Water conservancy district cited over pollution in American Fork River
SALT LAKE CITY — The Utah Division of Water Quality has cited the North Utah Water Conservancy District after sediments released from Tibble Fork Reservoir were found to contain elevated levels of lead and other chemical elements.
The NUWCD was cited for failing to meet Army Corps of Engineers and DWQ permit conditions and for failing to immediately report the incident to the DWQ.
The conservancy district also received a Notice of Violation and Compliance Order for degrading water quality beyond state standards and for discharging a pollutant that harms public health, wildlife, fish and aquatic life.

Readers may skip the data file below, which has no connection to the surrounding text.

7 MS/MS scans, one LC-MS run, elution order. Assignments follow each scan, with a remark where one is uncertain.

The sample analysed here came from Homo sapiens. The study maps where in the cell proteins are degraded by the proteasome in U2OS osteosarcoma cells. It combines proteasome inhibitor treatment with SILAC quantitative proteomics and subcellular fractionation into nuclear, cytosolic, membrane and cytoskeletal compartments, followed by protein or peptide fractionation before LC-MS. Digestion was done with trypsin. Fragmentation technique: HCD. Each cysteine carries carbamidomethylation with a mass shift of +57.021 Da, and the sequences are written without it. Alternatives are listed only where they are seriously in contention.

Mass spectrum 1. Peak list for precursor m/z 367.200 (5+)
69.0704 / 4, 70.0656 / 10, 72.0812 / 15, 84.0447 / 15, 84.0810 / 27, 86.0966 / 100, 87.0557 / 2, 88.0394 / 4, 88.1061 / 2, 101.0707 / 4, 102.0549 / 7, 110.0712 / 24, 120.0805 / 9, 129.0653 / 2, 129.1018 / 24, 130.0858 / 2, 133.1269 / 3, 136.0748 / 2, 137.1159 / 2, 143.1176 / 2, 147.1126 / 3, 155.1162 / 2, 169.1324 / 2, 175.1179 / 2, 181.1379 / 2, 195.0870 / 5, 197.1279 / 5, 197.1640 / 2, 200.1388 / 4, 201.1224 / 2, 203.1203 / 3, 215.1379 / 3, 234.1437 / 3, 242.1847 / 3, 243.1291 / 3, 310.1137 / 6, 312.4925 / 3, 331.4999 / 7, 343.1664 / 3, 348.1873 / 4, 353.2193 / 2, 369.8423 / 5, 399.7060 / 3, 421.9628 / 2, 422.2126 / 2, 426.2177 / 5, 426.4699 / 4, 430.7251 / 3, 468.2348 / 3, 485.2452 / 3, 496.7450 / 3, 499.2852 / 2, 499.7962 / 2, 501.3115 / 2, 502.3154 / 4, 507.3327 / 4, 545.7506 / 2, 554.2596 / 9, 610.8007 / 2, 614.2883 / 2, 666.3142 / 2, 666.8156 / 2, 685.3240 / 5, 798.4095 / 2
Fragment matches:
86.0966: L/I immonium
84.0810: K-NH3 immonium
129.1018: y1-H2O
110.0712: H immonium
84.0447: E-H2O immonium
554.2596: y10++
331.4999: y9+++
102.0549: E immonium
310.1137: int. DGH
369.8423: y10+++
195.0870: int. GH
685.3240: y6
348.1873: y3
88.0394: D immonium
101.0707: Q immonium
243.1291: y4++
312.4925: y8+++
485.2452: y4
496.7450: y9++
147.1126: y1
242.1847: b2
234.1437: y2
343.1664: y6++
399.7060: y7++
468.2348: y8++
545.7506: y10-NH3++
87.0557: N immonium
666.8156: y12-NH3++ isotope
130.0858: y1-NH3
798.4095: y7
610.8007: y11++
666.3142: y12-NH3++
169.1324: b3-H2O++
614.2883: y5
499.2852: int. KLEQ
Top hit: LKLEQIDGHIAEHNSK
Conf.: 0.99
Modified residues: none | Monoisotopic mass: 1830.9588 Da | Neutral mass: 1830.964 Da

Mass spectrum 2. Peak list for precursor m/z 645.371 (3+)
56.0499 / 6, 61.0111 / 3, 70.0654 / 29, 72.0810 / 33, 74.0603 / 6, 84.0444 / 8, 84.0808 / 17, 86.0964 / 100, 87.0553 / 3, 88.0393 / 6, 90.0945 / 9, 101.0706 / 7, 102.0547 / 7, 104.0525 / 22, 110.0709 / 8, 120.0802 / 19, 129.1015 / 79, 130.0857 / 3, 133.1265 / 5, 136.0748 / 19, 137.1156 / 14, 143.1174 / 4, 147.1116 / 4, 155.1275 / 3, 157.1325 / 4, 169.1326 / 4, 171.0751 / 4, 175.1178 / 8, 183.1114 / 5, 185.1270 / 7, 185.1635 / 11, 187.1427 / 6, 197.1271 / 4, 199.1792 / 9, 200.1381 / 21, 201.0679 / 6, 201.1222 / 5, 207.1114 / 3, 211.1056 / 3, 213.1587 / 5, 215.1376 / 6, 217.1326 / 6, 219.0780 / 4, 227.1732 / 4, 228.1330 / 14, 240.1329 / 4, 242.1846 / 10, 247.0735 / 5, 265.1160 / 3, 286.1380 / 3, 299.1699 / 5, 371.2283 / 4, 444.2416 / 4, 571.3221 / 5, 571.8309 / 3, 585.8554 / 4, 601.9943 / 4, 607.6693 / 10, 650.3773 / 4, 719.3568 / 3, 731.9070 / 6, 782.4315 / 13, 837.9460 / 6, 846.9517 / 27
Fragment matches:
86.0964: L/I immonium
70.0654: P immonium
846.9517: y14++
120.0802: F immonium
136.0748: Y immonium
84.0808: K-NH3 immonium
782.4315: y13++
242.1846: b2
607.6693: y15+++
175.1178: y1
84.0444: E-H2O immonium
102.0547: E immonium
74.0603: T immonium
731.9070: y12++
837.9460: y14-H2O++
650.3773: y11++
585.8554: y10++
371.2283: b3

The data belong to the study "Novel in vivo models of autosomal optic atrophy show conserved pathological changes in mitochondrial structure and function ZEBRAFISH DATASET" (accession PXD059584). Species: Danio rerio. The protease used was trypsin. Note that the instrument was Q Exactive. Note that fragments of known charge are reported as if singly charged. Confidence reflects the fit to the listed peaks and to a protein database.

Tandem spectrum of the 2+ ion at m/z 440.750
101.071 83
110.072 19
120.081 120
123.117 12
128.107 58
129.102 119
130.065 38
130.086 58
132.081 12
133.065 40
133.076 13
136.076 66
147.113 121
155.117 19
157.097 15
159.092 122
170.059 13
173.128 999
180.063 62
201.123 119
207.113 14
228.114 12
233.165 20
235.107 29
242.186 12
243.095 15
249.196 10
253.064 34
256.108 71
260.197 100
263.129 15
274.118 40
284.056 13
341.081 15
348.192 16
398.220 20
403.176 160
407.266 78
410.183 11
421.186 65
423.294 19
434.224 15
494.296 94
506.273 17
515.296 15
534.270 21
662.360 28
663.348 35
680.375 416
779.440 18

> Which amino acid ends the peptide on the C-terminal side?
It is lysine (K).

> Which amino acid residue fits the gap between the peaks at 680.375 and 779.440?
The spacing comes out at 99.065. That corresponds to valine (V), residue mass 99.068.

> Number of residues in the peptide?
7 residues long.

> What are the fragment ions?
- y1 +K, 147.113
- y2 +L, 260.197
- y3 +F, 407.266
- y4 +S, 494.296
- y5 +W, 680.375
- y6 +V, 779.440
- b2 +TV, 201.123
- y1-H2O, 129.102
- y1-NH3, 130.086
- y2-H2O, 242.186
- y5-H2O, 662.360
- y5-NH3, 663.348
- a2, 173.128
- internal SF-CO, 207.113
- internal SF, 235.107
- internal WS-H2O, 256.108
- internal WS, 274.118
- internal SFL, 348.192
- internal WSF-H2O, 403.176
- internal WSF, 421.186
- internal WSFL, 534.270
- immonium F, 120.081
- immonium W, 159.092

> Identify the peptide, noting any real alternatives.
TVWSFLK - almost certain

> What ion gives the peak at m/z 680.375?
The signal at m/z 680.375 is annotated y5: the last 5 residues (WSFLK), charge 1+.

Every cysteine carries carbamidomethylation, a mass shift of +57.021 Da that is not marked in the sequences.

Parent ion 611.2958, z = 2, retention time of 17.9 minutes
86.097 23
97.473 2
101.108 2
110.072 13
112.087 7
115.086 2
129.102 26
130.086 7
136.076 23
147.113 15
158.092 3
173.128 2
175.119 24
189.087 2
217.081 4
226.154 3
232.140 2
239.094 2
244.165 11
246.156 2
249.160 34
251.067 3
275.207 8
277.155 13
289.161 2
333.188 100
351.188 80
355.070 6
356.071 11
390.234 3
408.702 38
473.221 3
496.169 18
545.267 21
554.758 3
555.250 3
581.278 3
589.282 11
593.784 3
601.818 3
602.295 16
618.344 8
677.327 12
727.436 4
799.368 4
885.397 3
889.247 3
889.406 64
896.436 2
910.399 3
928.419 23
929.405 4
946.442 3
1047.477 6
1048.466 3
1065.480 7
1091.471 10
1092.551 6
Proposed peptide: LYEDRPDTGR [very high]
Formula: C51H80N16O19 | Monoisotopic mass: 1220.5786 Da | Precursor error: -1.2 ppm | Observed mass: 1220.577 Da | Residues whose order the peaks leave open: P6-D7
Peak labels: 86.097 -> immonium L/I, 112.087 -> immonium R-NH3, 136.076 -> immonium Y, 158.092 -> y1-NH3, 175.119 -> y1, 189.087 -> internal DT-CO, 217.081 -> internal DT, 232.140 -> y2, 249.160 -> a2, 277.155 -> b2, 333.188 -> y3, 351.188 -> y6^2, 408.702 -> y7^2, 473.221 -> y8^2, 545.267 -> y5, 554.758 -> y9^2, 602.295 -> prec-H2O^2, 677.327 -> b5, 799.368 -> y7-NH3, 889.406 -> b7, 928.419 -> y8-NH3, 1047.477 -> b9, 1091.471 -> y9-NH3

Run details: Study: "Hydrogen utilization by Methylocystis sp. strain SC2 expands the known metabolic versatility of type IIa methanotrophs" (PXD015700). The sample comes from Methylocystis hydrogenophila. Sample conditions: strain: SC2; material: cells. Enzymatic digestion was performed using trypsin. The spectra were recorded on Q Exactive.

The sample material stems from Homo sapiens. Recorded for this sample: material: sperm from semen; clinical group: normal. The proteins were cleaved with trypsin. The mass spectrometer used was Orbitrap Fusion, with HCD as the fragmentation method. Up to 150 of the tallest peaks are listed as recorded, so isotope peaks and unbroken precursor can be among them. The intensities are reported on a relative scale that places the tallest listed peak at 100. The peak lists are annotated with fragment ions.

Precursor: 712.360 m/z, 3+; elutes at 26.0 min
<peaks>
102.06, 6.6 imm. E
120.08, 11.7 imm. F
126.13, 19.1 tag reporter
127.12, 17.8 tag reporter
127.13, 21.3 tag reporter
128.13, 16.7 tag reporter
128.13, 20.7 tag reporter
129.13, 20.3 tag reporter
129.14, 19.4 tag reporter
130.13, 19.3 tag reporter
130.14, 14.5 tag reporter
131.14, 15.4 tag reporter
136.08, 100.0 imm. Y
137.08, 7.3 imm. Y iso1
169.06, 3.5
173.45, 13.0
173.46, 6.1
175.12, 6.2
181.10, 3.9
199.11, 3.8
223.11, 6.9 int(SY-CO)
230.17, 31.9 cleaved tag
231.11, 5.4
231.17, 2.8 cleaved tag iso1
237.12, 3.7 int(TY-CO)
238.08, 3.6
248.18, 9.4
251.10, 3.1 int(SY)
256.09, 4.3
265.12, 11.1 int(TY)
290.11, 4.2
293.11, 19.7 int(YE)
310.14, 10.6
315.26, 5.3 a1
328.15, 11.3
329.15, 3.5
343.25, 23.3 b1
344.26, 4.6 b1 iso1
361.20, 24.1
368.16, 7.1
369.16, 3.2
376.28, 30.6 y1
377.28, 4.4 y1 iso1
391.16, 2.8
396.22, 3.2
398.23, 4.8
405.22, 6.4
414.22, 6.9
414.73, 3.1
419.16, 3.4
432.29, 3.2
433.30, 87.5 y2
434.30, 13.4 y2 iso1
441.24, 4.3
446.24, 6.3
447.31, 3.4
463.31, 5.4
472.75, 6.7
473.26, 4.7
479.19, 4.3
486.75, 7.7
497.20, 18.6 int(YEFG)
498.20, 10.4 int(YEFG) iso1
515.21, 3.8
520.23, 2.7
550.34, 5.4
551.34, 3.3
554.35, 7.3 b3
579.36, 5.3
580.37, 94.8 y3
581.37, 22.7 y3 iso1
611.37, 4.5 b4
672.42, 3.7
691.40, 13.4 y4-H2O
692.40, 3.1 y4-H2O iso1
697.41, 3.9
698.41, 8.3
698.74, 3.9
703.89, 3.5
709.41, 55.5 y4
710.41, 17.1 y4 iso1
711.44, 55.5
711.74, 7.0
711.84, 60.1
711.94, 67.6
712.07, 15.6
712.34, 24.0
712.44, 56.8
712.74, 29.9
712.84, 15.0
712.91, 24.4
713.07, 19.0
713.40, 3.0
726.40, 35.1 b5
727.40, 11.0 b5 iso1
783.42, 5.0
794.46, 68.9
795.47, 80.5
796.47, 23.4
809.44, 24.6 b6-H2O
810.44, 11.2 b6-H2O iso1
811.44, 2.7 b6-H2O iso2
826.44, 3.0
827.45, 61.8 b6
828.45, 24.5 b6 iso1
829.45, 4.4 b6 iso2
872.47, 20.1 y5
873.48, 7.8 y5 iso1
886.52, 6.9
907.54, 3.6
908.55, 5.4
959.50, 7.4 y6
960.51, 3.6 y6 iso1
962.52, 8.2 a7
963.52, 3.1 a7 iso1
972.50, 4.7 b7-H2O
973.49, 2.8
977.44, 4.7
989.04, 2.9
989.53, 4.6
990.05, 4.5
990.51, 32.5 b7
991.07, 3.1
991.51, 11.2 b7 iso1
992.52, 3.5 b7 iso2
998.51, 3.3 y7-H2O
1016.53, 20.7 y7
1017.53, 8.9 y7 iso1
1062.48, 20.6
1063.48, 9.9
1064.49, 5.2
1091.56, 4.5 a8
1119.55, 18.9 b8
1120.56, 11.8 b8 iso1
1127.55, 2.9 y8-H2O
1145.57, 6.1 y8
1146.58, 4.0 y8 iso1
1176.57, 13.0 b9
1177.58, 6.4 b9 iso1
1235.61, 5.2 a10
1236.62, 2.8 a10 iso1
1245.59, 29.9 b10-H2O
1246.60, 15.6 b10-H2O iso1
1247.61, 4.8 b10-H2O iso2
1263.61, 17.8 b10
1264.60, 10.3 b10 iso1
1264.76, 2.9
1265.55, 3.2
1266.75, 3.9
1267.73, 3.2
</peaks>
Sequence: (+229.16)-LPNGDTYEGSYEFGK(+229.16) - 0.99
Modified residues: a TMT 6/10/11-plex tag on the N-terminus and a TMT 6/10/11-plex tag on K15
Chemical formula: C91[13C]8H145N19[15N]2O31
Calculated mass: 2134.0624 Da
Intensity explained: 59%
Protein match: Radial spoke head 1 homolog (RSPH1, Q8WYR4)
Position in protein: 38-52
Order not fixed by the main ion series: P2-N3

The August 20 sediment release prompted health officials to warn the public to stay out of the American Fork River from Tibble Fork Reservoir and downstream. The Utah County Health Department also posted caution signs along the river to warn against wading or walking along the banks.
Hundreds of fish were found dead in a two-mile stretch of the river near the reservoir.
The sediment was released as part of a construction project to make the dam at Tibble Fork Reservoir earthquake ready.